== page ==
SOCIETY frets so much about how electricity is made (gas vs. coal vs. wind vs. etc.) and so little about how power leaves the generating plant.
At the other end, customers fret so much about outages caused by the weather's effect on residential lines and so little about how power gets to a neighborhood in the first place.
How it gets from the plant to the porch light is through an aging transmission grid that's under tremendous strain. High-voltage transmission lines are the often-forgotten lifeblood of a grid with hundreds of thousands of miles of lines, but neighborhood power poles are just as integral.
Infrastructure shortcomings are magnified by external events. One of them is the effect from intense solar activity expected next year. No one knows how severe or widespread these effects will be. In hindsight, concerns over a Y2K meltdown were overwrought, so skepticism is in order.
Nevertheless, some fears of the perfect sturm und drang (turmoil) over the power grid are not without basis.
Power grid consultant John Kappenman told The Wall Street Journal last week that extreme solar activity could cause blackouts lasting weeks or months and render some major cities temporarily uninhabitable. “This is arguably the largest natural disaster scenario that the nation could face,” Kappenman said.
His is a worst-case scenario doubted by other experts in the field. Still, utilities are aware of the 2013 forecasts and studying their systems for vulnerability. This country is more dependent on electricity — no matter how it's generated — than ever before. Any disruption has the potential for economic catastrophe.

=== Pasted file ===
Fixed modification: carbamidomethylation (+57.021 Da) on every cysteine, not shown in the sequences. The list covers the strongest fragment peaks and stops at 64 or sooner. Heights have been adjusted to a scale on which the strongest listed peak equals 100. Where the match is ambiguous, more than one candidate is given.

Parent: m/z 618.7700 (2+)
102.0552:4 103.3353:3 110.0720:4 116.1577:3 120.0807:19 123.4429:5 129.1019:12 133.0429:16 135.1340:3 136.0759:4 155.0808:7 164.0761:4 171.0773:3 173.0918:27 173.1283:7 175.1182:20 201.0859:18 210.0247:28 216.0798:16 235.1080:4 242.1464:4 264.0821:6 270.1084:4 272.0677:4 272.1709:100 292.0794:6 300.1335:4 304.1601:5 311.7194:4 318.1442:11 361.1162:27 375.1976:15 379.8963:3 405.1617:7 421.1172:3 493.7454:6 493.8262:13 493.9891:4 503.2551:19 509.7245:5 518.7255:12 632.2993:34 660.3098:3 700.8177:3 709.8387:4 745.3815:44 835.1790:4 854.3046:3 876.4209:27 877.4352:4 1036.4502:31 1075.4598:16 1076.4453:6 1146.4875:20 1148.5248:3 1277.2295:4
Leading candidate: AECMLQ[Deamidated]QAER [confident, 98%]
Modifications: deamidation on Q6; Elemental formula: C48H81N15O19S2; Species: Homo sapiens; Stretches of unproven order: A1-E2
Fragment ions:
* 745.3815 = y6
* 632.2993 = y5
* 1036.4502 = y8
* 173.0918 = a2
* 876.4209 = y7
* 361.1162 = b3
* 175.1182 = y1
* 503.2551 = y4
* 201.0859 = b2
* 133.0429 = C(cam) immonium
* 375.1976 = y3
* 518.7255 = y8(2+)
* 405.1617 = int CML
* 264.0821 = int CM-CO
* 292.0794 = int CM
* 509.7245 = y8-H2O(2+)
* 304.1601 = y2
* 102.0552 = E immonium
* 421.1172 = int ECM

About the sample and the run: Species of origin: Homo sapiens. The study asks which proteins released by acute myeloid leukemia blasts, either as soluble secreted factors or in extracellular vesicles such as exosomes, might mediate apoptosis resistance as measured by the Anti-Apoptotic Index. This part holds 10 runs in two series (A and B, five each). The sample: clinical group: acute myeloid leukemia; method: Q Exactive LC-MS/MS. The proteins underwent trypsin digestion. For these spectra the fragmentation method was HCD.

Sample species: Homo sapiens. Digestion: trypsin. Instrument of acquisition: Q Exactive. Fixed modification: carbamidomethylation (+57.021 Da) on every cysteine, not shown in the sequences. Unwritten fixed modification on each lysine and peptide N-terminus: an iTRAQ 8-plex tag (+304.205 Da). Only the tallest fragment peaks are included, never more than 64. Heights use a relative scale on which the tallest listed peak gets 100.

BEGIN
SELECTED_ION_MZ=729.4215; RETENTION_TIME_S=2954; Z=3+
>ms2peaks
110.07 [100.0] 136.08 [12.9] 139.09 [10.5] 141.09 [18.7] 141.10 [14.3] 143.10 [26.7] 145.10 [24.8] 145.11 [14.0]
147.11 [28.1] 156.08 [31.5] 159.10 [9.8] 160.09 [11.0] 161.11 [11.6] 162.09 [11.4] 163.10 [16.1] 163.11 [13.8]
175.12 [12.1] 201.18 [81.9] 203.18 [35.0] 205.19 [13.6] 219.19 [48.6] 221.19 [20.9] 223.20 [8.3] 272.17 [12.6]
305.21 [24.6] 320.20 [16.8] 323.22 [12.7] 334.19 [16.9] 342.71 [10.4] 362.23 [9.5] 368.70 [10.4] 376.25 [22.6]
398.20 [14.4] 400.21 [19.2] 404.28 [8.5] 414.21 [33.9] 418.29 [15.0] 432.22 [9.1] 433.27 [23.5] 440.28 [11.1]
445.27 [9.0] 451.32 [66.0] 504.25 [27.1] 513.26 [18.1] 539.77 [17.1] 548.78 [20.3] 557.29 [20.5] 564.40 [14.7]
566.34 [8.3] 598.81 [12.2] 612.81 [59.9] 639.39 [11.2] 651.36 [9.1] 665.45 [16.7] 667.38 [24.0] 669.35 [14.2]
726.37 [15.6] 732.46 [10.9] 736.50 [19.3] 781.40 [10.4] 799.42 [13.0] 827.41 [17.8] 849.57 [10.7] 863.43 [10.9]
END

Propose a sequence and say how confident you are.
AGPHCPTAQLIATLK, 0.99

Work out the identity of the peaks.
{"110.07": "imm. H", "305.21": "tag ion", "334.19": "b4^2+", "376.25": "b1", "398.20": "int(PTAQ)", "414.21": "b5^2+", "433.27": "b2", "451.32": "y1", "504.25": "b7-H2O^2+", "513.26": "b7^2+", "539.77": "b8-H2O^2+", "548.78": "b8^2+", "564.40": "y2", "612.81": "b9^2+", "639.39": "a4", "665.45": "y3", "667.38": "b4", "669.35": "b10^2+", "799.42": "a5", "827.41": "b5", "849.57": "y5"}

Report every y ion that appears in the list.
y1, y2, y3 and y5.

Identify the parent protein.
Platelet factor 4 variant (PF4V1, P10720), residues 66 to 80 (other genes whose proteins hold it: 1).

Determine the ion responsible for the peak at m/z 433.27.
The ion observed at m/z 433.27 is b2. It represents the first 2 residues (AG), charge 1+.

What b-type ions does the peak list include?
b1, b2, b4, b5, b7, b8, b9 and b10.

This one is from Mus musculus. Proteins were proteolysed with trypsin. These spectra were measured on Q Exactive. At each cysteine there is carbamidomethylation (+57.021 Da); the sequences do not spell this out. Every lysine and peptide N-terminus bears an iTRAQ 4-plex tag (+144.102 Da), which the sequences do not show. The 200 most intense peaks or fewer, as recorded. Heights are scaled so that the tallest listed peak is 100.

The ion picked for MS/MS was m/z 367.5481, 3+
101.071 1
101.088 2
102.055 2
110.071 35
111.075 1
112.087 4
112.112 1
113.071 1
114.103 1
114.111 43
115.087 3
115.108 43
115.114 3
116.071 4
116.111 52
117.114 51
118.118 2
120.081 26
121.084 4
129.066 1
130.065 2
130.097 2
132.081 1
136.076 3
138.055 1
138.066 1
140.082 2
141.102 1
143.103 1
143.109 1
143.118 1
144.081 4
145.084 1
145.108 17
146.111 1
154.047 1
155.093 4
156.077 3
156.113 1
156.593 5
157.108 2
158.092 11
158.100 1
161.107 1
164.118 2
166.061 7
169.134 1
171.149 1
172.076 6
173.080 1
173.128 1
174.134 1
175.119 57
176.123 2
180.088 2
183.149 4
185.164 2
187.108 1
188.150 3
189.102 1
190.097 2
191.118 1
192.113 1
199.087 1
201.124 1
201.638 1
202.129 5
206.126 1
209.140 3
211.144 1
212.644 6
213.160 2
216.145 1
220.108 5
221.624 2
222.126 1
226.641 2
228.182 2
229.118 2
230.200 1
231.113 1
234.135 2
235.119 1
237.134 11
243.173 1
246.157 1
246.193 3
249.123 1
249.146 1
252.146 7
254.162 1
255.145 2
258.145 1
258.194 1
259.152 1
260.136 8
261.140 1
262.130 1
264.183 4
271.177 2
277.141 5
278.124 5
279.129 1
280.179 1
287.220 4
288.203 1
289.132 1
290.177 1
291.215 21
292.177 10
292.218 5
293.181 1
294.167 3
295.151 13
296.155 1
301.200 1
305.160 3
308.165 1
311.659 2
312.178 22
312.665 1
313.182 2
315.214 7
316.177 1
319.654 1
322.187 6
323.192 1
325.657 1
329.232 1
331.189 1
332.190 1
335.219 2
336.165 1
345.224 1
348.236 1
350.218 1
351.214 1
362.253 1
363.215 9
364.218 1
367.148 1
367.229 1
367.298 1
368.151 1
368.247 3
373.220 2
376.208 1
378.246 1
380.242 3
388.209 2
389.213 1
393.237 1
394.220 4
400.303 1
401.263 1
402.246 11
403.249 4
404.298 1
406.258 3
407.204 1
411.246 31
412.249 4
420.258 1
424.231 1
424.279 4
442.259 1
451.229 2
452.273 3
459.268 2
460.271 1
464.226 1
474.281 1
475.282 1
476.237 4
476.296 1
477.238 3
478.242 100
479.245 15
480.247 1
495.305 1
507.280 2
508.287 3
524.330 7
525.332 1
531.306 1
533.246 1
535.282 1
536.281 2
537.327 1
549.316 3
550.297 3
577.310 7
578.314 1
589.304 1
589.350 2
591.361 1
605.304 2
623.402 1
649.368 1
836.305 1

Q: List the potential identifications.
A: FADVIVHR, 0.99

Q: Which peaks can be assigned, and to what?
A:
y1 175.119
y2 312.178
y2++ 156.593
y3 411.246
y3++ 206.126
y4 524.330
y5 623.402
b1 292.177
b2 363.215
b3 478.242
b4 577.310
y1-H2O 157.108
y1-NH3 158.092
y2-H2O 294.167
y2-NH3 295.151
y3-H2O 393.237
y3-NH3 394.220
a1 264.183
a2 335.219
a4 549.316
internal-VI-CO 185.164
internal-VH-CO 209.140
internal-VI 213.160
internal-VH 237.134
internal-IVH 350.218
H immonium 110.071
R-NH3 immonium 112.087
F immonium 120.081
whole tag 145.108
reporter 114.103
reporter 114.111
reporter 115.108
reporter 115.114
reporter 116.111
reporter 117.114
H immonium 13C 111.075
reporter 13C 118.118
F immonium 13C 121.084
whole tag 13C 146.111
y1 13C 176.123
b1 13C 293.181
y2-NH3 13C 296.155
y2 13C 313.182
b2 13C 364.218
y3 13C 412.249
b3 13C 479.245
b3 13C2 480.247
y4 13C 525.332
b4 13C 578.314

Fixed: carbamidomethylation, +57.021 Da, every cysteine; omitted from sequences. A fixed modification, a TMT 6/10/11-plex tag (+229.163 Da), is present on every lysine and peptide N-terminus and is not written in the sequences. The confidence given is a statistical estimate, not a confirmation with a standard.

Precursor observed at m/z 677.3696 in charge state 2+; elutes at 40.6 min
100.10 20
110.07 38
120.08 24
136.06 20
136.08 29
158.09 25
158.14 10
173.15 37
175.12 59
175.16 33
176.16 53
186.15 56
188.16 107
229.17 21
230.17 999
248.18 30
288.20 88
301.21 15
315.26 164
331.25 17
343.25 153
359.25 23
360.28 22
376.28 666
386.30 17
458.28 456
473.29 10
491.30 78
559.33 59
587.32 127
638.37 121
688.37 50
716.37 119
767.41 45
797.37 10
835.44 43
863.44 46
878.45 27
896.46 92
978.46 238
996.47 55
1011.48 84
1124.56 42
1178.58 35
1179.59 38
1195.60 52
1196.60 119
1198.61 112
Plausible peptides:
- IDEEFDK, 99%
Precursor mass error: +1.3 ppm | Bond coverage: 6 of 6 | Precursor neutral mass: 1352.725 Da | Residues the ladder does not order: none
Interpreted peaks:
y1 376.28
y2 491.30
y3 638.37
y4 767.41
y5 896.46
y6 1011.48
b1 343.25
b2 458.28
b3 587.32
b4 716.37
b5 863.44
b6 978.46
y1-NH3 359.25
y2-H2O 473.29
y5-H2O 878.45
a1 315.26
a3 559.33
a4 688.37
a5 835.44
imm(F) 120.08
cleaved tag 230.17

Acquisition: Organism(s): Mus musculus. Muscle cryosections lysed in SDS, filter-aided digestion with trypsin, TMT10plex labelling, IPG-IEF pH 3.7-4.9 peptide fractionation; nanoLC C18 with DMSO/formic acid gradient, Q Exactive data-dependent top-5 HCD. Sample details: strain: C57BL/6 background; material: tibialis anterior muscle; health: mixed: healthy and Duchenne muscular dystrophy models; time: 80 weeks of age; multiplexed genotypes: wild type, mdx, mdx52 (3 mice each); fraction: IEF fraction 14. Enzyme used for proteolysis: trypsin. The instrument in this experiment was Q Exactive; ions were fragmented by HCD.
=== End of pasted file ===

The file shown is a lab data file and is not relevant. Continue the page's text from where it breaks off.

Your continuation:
Fretting about solar flares is one thing. That's certainly something we can't control but only manage. By contrast, we can and must worry about the transmission system. And this is something that we can control.
The Tulsa World cites a 2010 study estimating that 50 percent of power poles in this country are 30 to 50 years old and nearing the end of their life cycle. We're already spending $10 billion a year to replace or upgrade transmission lines. This appears to be only a fraction of what will need to be spent to keep the iPads charged.
Disagreement among utilities over cost-sharing pacts for transmission system upgrades can delay improvements. Public utilities, state regulators and the federal government have distinct roles in keeping the grid running and preparing for natural disasters, from windstorms that affect neighborhoods, to ice storms that affect regions, to solar flares that could affect vast areas.
Ultimately, consumers and taxpayers will cover the costs of transmission system upgrades. This is all the more reason to keep electricity costs as low as possible through policy that blends reasonable regulation and sensible environmental protections with the diversification of fuel choices for power generation.
We need to stop fretting so much about how power is made and start worrying more about how it reaches the outlets in our walls.